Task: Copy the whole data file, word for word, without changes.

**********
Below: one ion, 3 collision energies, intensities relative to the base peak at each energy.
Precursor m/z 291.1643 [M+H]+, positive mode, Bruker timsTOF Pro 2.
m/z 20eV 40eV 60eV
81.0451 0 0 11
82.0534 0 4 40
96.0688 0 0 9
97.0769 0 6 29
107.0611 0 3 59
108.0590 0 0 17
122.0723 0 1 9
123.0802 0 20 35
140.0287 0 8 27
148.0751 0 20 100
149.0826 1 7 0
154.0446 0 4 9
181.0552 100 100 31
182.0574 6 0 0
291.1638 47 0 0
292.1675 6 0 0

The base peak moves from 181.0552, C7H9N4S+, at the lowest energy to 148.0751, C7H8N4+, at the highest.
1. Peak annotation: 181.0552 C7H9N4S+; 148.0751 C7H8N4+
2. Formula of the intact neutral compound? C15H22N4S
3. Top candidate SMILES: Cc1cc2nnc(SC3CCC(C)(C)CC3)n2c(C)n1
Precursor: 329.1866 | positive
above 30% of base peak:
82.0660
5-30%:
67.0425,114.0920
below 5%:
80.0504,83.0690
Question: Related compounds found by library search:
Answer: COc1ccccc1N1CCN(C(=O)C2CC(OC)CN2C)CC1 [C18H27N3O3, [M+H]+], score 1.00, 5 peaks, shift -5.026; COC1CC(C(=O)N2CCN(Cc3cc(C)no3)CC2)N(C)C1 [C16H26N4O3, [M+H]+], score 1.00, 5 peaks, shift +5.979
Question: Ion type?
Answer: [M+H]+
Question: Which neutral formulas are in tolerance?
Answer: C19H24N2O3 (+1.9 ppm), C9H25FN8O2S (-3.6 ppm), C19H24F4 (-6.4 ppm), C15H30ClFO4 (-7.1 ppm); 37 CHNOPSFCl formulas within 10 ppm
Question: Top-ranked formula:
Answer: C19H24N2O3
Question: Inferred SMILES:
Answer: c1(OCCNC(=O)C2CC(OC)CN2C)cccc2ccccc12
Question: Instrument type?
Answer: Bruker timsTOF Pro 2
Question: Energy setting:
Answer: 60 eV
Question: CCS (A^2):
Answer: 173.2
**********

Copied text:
Below: one ion, 3 collision energies, intensities relative to the base peak at each energy.
Precursor m/z 291.1643 [M+H]+, positive mode, Bruker timsTOF Pro 2.
m/z 20eV 40eV 60eV
81.0451 0 0 11
82.0534 0 4 40
96.0688 0 0 9
97.0769 0 6 29
107.0611 0 3 59
108.0590 0 0 17
122.0723 0 1 9
123.0802 0 20 35
140.0287 0 8 27
148.0751 0 20 100
149.0826 1 7 0
154.0446 0 4 9
181.0552 100 100 31
182.0574 6 0 0
291.1638 47 0 0
292.1675 6 0 0

The base peak moves from 181.0552, C7H9N4S+, at the lowest energy to 148.0751, C7H8N4+, at the highest.
1. Peak annotation: 181.0552 C7H9N4S+; 148.0751 C7H8N4+
2. Formula of the intact neutral compound? C15H22N4S
3. Top candidate SMILES: Cc1cc2nnc(SC3CCC(C)(C)CC3)n2c(C)n1
Precursor: 329.1866 | positive
above 30% of base peak:
82.0660
5-30%:
67.0425,114.0920
below 5%:
80.0504,83.0690
Question: Related compounds found by library search:
Answer: COc1ccccc1N1CCN(C(=O)C2CC(OC)CN2C)CC1 [C18H27N3O3, [M+H]+], score 1.00, 5 peaks, shift -5.026; COC1CC(C(=O)N2CCN(Cc3cc(C)no3)CC2)N(C)C1 [C16H26N4O3, [M+H]+], score 1.00, 5 peaks, shift +5.979
Question: Ion type?
Answer: [M+H]+
Question: Which neutral formulas are in tolerance?
Answer: C19H24N2O3 (+1.9 ppm), C9H25FN8O2S (-3.6 ppm), C19H24F4 (-6.4 ppm), C15H30ClFO4 (-7.1 ppm); 37 CHNOPSFCl formulas within 10 ppm
Question: Top-ranked formula:
Answer: C19H24N2O3
Question: Inferred SMILES:
Answer: c1(OCCNC(=O)C2CC(OC)CN2C)cccc2ccccc12
Question: Instrument type?
Answer: Bruker timsTOF Pro 2
Question: Energy setting:
Answer: 60 eV
Question: CCS (A^2):
Answer: 173.2